On Ice

I don’t suppose it’s exactly a mundane day. It is 7 degrees below freezing, and raining copiously. It should be snow; instead, my windshield glazed over three times on the way to an appointment, and I was 20 minutes late.

Most unusual.

I wonder if branches will break from the ice.  I wonder if the drive home will be wretched for my husband. I wonder if the children will stop fighting. I wonder if I should go back to bed, because my head is pounding.

They say stillness is good for the soul; it mostly drives me crazy.

More than ever, over the last year, I have been faced with how the world turns onward, with or without my notice. It’s the most frightening feeling ever. The seasons arrive and vanish, people die, friends’ children grow, events happen. And you either jump in and seize a few threads of moment or you simply miss it. Like being on the other side of a wall from the entire planet.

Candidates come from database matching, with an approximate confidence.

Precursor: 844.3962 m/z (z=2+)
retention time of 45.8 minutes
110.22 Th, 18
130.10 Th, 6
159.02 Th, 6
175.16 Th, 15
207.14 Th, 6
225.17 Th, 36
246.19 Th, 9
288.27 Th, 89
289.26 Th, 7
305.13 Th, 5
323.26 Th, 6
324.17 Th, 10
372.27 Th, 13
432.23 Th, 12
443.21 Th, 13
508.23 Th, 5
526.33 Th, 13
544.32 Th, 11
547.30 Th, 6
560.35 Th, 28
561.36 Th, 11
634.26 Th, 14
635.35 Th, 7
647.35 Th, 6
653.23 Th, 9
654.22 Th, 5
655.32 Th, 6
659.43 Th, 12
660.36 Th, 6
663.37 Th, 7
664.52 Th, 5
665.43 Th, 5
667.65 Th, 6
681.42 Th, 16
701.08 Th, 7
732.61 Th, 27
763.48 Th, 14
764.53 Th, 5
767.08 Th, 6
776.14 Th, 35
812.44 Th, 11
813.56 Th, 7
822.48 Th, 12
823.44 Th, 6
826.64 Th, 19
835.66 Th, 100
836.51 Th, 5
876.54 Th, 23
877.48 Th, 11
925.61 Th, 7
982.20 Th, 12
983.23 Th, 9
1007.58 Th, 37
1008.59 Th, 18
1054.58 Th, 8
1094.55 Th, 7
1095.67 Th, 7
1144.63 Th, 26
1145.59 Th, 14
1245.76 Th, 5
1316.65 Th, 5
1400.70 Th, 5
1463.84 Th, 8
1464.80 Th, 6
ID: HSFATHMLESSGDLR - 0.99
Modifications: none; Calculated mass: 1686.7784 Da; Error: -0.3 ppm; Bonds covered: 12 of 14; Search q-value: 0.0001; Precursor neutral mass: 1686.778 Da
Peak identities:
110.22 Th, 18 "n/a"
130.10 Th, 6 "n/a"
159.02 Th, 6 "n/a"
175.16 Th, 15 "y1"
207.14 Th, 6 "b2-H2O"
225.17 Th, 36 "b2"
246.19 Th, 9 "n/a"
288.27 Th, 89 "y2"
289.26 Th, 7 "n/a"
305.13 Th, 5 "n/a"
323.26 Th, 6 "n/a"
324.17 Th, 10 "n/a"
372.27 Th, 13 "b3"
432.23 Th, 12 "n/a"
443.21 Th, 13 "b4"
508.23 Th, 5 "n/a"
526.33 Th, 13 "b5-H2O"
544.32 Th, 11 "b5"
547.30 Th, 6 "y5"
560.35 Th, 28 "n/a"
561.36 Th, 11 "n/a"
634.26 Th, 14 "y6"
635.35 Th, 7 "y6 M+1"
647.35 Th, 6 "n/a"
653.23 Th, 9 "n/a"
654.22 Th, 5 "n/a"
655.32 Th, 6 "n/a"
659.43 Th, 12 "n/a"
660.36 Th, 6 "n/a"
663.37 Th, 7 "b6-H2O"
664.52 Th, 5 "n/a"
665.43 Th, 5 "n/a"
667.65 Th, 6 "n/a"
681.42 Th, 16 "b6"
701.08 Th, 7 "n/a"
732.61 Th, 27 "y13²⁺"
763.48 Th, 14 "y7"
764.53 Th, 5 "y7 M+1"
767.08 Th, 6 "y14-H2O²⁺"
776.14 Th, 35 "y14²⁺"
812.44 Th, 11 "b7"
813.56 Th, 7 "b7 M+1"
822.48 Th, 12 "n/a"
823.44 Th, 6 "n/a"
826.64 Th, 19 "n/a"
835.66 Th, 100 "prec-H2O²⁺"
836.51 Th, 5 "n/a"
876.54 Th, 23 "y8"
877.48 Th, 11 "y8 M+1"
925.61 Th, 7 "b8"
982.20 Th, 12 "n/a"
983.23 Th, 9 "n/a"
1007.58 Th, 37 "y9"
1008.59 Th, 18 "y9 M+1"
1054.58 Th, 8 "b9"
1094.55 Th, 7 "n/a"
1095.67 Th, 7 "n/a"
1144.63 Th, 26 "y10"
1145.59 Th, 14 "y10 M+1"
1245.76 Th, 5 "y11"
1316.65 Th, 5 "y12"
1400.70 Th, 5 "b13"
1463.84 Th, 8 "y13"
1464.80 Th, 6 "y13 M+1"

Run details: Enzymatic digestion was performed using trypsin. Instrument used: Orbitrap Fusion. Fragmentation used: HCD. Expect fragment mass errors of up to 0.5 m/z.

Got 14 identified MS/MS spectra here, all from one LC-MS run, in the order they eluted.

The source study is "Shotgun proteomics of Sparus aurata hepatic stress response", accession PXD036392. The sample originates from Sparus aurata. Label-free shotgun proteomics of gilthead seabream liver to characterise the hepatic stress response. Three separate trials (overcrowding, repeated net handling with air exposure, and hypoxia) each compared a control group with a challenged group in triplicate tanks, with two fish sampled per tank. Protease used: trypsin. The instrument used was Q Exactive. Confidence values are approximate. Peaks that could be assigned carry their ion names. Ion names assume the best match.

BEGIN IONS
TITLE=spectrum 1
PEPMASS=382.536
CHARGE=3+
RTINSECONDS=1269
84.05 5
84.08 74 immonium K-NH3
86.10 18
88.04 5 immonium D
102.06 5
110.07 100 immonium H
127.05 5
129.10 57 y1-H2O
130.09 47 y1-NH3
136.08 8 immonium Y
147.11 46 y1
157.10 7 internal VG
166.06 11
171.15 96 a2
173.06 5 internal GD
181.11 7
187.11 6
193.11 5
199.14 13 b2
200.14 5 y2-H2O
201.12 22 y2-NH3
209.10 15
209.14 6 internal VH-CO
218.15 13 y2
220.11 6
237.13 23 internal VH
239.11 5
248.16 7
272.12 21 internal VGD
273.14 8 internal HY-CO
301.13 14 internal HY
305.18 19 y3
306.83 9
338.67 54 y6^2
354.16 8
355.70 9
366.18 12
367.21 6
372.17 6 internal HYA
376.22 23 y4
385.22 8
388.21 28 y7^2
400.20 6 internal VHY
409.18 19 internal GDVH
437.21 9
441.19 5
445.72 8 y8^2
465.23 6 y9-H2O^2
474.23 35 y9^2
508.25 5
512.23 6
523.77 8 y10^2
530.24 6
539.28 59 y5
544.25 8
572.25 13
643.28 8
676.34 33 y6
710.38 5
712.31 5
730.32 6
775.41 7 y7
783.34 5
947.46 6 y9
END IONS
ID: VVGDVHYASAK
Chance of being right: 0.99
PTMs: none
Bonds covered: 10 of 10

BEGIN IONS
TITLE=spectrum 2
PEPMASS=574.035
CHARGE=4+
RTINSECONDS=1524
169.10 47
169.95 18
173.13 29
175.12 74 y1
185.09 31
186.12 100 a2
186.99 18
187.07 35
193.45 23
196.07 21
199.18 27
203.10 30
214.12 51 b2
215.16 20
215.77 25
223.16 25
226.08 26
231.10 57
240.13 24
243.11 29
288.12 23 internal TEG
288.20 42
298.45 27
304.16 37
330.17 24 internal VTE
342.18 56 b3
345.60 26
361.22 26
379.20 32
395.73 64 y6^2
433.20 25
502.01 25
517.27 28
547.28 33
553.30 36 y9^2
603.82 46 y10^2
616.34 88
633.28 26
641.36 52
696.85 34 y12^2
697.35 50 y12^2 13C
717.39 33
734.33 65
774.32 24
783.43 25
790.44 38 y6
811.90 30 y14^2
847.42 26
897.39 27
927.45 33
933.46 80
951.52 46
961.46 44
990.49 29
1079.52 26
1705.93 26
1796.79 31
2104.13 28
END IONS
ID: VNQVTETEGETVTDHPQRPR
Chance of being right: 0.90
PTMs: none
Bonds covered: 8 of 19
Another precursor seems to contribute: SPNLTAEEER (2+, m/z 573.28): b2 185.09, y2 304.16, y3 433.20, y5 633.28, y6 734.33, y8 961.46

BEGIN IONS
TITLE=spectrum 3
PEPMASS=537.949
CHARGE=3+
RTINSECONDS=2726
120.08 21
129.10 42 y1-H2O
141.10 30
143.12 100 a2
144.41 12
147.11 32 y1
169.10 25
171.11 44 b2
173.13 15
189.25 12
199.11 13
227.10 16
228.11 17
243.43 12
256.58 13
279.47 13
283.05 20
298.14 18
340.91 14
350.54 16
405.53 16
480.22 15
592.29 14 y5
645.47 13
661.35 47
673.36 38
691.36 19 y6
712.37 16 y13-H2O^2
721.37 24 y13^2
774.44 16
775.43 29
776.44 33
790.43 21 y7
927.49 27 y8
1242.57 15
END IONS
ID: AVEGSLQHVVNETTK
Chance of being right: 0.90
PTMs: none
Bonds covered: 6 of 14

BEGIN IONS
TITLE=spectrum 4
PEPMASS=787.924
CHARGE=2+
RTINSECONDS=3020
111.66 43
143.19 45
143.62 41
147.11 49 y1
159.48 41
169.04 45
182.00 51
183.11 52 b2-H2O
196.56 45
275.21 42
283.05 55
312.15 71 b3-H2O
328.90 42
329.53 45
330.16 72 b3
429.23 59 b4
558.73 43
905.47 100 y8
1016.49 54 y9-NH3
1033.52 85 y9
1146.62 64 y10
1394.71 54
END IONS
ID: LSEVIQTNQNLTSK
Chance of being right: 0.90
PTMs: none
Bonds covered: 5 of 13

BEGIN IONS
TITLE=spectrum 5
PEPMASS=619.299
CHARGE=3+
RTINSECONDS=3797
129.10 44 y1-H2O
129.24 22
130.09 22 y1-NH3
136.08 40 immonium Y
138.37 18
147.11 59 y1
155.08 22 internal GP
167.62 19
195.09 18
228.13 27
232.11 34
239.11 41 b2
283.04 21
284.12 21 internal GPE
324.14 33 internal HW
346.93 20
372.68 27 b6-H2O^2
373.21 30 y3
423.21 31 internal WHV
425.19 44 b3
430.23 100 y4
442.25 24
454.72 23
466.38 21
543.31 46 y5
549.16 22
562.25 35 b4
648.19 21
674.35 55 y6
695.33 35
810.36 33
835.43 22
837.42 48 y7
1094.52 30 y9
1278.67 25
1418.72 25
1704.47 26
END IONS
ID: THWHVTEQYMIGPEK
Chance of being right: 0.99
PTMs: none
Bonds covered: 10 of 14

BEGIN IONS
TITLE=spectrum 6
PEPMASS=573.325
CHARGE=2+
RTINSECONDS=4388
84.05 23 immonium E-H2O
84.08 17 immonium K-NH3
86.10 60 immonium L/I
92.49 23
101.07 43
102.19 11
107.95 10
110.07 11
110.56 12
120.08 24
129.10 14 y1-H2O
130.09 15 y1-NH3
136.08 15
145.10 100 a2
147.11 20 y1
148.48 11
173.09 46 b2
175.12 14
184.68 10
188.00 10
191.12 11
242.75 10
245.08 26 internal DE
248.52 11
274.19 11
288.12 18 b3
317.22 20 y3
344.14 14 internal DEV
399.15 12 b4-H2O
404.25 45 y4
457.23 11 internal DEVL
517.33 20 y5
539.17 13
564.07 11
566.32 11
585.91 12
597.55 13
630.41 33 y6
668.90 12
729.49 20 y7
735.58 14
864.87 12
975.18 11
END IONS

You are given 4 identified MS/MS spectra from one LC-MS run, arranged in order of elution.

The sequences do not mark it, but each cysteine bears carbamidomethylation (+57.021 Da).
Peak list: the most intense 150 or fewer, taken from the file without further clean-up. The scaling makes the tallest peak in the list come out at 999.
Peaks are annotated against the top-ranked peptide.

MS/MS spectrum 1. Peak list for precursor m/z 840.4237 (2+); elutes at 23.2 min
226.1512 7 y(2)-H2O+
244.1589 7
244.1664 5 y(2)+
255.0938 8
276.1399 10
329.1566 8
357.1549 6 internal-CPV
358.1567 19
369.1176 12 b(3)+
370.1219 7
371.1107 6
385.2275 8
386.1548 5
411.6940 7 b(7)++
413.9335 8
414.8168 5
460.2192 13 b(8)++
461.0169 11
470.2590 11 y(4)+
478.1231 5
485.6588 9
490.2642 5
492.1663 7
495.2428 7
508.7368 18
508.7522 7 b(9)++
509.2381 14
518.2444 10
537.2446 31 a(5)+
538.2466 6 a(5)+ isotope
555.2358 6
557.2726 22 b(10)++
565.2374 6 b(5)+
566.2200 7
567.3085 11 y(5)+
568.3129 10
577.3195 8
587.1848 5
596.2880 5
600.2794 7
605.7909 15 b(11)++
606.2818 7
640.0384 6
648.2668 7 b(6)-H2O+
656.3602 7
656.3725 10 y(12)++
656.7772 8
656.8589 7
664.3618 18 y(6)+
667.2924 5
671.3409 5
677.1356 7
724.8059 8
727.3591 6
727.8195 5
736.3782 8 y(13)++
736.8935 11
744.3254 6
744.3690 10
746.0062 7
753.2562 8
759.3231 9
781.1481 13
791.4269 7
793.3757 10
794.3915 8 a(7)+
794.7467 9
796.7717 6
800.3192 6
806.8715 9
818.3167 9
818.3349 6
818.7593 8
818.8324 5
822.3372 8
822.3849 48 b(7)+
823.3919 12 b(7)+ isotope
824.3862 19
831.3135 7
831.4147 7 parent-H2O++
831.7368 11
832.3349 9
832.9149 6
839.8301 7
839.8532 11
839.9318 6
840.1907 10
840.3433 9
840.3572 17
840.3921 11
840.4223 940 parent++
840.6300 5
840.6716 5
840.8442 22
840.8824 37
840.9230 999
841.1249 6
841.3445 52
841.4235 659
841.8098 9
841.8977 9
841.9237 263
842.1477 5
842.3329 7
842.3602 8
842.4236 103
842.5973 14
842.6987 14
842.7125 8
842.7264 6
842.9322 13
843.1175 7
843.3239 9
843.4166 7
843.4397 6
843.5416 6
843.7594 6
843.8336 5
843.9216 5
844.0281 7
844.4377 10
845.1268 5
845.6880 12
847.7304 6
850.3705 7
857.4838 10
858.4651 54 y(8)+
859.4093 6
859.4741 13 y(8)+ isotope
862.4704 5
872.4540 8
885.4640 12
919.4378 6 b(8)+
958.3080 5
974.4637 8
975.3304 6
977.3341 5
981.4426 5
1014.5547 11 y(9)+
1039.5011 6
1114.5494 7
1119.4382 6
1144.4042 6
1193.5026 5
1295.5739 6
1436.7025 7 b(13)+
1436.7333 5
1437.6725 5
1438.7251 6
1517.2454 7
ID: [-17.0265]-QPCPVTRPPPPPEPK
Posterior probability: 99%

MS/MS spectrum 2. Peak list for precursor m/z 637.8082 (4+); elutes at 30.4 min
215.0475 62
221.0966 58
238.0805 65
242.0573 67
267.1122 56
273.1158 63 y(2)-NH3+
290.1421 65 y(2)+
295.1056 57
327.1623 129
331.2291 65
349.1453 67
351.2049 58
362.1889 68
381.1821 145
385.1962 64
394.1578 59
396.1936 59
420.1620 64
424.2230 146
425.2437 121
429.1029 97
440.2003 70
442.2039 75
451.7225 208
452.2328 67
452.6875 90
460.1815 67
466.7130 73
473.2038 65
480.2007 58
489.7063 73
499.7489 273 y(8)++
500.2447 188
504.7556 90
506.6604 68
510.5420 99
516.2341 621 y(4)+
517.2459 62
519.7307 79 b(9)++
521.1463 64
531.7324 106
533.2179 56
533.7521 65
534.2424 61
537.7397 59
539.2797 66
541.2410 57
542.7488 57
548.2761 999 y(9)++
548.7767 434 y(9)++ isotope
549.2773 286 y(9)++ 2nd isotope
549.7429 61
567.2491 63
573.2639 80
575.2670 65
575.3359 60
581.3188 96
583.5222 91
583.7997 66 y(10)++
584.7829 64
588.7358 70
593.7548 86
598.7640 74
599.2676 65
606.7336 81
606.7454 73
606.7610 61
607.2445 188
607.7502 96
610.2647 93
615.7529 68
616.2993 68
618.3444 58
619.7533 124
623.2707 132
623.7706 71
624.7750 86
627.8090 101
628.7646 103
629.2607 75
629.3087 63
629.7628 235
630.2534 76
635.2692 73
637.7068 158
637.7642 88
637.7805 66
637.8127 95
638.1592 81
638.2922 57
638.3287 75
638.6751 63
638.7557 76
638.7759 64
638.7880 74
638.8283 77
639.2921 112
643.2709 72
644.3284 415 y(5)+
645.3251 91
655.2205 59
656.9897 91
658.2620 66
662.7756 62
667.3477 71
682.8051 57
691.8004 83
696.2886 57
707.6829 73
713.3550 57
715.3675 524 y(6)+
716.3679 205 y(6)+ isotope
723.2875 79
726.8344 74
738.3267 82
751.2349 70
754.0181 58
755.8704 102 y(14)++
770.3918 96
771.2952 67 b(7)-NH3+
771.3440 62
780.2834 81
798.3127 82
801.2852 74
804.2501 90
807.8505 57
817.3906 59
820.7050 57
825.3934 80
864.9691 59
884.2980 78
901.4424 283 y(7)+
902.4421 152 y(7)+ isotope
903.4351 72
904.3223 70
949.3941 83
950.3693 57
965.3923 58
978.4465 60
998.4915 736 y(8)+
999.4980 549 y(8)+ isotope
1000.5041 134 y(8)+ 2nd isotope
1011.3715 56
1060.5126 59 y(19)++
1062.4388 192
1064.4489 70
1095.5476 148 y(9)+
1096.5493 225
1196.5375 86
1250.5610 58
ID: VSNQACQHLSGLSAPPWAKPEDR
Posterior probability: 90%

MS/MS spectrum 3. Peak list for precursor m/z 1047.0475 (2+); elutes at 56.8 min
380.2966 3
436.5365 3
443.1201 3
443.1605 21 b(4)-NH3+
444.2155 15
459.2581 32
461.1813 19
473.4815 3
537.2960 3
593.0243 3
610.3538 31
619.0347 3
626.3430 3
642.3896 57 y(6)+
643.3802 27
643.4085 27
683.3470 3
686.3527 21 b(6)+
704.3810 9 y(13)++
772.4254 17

In that, the future offers no hope, really. The digital world is not an effective substitute. It has no day or night; it’s always on. It has no faces or voices. Or, when it does, they are subject to pixelation and digital static, formed into the image of their transmitter rather than their Maker. The future – the digital future – is one of cattle and corrals, ear tags and tracking markers. One doesn’t even feel the turning of day and night. Just an ongoing mechanical disquiet.

So, forgive me for the mundane. I am looking for roots, thawing out my spirit after an extended sleep. It feels a bit like rain in the wrong season; liable to make one slip, no use with this frozen ground. Right now, this kind of writing feels like the noise of an orchestra preparing to rehearse; chaotic, without melody, not entirely untuned, but certainly no miniature opus of any kind.

However, I will warm up again.